Gastroenterology Book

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Overwhelming Postsplenectomy Infection

Aka: Overwhelming Postsplenectomy Infection, Postsplenectomy Sepsis
  1. See Also
    1. Asplenic
  2. Epidemiology
    1. Risk in Asplenic or Hyposplenic patients
      1. Hospitalization for infection in 33% within 10 years
    2. Highest riskin first 2 years after splenectomy
  3. Causes
    1. Most common
      1. Streptococcus Pneumoniae (57%)
      2. HaemophilusInfluenzae (6%)
      3. Neisseria Meningitidis (3.7%)
      4. Salmonella (esp. in Sickle Cell Anemia)
    2. Other causes
      1. Capnocytophaga canimorsus (dog exposure)
      2. Group B Streptococcus
      3. Bartonella Bacilliformis
      4. Eikenella corrodens
    3. Region specific (tick-borne illness)
      1. Babesia (Babesiosis)
      2. Ehrlichia
  4. Risk Factors in Asplenic or Hyposplenic patients
    1. Splenectomy within last 2 years (highest risk)
    2. Hodgkin's Disease
    3. Hypogammaglobulinemia
    4. Chemotherapy
    5. Radiation Therapy
    6. Bone Marrow Transplantation
  5. Symptoms
    1. Source of infection may be difficult to identify
    2. Short, often mild Influenza-like prodrome
      1. Fever
      2. Malaise
      3. Myalgias
      4. Headache
      5. Vomiting
      6. Diarrhea
      7. Abdominal Pain
  6. Signs
    1. Septic Shock
    2. Disseminated Intravascular Coagulation
    3. May be rapidly fatal within 48 hours
  7. Labs (do not delay antibiotics)
    1. Chemistry panel (Chem7 or SMA7)
    2. Complete Blood Count with platelets and differential
      1. White Blood Cell Count will be abnormal (too high or too low)
      2. Toxic granulation
      3. Thrombocytopenia
    3. Peripheral Blood Smear with buffy coat preparation
      1. Observe for Bacteria
    4. Blood Culture
  8. Imaging
    1. Chest XRay
  9. Management: Antibiotics
    1. Empirically cover Penicillin-resistant pneumococcus and HaemophilusInfluenzae
    2. First Line Antibiotics (usually used in combination with Vancomycin)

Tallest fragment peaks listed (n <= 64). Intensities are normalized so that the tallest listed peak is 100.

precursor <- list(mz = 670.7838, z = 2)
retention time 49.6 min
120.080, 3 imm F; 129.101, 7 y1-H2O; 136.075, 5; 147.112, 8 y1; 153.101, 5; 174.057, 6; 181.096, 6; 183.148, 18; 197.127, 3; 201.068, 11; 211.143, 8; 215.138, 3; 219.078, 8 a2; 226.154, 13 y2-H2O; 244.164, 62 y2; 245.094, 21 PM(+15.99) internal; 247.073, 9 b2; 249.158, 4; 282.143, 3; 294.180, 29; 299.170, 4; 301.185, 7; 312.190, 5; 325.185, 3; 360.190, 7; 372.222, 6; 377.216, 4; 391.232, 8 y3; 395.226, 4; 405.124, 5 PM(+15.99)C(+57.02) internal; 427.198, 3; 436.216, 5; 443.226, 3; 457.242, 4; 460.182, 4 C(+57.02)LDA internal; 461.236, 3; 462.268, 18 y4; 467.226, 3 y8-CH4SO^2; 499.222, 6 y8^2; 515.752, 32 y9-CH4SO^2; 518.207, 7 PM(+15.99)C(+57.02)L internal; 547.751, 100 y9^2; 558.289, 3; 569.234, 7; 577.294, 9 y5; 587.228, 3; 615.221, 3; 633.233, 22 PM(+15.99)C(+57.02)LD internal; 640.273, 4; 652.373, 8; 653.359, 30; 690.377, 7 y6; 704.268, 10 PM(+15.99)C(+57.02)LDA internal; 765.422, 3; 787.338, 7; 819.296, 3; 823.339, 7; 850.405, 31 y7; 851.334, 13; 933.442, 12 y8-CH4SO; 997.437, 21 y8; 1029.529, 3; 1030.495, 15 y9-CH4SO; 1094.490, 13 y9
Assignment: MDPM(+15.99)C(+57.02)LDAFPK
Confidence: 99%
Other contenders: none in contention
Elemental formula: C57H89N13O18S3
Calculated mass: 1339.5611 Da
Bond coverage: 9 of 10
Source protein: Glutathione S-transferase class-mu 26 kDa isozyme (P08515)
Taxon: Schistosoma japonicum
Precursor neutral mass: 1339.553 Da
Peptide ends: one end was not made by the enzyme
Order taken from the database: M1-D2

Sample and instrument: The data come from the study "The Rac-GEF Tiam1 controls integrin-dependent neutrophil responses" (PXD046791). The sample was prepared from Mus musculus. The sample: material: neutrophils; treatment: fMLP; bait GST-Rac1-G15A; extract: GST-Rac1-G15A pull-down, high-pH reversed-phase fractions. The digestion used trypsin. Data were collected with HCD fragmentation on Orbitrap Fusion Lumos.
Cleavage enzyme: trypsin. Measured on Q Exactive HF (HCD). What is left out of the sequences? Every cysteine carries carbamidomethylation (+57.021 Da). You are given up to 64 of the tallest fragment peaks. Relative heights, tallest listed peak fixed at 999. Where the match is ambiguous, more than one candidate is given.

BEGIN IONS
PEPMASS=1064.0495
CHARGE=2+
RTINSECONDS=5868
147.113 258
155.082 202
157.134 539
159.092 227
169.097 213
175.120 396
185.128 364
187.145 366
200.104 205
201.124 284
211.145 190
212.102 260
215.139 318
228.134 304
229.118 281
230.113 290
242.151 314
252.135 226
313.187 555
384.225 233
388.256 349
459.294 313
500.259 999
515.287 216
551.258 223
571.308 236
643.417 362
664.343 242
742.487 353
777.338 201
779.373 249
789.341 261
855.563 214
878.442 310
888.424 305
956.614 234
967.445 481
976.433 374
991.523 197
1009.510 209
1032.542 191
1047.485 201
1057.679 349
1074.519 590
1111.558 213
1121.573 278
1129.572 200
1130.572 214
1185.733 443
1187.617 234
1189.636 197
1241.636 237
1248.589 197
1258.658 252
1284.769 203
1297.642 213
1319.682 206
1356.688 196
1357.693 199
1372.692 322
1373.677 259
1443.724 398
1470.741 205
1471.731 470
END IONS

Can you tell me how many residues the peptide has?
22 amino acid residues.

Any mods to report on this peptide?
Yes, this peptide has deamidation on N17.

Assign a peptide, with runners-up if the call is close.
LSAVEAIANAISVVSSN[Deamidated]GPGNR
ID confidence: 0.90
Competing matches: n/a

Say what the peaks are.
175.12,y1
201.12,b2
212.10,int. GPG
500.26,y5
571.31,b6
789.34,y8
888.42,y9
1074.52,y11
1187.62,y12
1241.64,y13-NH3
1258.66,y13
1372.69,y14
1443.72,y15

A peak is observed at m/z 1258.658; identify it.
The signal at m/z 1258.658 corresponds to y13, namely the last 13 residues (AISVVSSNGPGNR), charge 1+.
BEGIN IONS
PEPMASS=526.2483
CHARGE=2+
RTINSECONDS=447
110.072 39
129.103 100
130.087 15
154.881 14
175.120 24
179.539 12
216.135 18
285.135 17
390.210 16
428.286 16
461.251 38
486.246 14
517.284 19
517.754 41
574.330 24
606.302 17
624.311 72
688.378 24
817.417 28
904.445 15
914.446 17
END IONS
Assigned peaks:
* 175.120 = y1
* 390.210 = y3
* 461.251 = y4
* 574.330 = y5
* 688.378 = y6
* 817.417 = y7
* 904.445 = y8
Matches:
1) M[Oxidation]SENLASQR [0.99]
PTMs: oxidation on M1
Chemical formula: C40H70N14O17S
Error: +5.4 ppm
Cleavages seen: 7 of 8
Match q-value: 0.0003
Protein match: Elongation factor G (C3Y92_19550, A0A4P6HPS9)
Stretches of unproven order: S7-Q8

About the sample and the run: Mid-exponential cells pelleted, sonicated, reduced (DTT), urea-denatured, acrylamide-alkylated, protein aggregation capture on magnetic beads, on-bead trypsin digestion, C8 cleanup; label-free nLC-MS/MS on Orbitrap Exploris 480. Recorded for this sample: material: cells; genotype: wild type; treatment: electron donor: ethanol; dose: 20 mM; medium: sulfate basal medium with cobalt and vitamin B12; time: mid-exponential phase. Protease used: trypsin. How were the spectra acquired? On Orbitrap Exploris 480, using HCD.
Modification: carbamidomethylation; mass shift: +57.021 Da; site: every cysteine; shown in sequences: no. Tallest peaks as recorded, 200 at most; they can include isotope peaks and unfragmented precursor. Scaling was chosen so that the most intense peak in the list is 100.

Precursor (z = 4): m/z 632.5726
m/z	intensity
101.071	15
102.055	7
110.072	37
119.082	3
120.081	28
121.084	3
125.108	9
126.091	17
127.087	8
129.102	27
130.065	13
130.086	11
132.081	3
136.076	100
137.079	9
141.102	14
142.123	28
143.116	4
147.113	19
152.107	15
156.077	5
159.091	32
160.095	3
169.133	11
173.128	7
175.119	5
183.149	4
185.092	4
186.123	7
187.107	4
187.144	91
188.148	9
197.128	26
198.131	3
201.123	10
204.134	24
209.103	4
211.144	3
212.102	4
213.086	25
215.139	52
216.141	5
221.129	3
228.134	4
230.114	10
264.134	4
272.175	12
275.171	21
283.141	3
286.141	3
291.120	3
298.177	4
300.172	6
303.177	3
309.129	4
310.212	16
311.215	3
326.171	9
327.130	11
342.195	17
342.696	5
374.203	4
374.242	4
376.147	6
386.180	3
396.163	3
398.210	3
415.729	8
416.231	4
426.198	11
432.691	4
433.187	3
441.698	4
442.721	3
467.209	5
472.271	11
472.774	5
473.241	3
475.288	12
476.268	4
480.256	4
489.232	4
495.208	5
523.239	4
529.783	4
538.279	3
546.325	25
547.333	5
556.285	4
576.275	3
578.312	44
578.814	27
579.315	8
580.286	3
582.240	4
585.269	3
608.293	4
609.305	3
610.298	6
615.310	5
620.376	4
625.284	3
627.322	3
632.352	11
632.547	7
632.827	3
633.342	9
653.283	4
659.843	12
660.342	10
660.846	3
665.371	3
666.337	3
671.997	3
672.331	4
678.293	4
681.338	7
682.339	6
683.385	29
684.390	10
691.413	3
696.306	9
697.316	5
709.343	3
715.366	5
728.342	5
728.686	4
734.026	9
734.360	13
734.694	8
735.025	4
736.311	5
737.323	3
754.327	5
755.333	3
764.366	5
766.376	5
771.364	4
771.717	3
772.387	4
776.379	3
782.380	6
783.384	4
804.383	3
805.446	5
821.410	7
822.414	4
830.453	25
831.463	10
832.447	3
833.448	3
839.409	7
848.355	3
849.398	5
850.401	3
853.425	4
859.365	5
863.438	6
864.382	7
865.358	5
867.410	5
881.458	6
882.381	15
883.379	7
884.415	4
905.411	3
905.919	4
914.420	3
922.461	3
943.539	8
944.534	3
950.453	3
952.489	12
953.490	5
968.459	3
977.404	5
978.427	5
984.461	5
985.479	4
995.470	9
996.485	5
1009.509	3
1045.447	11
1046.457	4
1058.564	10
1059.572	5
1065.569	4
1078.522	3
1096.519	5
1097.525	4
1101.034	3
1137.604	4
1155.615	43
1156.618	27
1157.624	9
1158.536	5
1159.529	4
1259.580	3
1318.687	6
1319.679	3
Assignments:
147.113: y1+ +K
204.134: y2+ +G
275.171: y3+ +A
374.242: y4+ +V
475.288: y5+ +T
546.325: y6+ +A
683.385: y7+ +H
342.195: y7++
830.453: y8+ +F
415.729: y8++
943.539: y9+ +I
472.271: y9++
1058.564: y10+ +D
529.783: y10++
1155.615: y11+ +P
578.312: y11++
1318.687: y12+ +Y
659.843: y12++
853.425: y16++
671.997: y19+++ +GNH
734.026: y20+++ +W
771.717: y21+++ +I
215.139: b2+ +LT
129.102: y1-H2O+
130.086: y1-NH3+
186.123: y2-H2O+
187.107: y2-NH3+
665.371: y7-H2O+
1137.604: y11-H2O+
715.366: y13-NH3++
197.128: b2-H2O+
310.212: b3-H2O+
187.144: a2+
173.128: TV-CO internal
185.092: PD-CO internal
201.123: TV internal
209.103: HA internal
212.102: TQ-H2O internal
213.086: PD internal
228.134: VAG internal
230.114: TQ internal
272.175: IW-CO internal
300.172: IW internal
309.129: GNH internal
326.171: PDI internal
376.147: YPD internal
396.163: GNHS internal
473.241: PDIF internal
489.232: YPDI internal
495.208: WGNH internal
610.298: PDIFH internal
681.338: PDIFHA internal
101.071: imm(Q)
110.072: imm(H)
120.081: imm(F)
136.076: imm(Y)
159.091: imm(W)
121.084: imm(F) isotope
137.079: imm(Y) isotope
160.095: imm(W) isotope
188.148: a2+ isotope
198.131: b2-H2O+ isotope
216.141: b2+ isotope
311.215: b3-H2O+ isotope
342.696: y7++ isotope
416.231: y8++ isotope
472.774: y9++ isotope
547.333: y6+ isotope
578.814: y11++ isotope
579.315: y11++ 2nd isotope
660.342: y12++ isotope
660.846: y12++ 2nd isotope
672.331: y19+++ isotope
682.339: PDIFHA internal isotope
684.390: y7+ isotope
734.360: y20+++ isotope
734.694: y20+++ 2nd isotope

1. Cefotaxime (Claforan)
        1. Adults: 2 g IV q8 hours
        2. Children: 25 to 50 mg/kg IV q6 hours
      2. Ceftriaxone (Rocephin)
        1. Adults: 2 g IV q12 to 24 hours
        2. Children: 50 mg/kg IV q12 hours
      3. Levofloxacin (Use as alternative only if Anaphylaxis to Penicillin or Cephalosporins)
        1. Adults: 750 mg IV q24 hours
    3. Added Antibiotics in Special Circumstances
      1. Penicillin Resistant Pneumococcus suspected (add in most cases)
        1. Vancomycin
          1. Adults: 1 to 1.5 g IV q12 hours
          2. Children: 30 mg/kg IV q12 hours
      2. Gastrointestinal or Urinary Source
        1. Gentamicin
          1. Adults: 5 to 7 mg/kg IV q24 hours
          2. Children: 2.5 mg/kg IV q8 hours
        2. Ciprofloxacin (adults only) 400 mg IV q12 hours
  10. Prognosis
    1. Mortality
      1. Immediate treatment: 10% mortality
      2. Delayed treatment: 50-80% mortality
  11. Prevention
    1. See Asplenic
  12. References
    1. Brigden (2001) Am Fam Physician 63(3):499-506 [PubMed]
    2. Brigden (1999) Crit Care Med 27:836-42 [PubMed]
    3. Hansen (2001) Pediatr Dev Pathol 4(2):105-21 [PubMed]
    4. Lynch (1996) Infect Dis Clin North Am 10:693-707 [PubMed]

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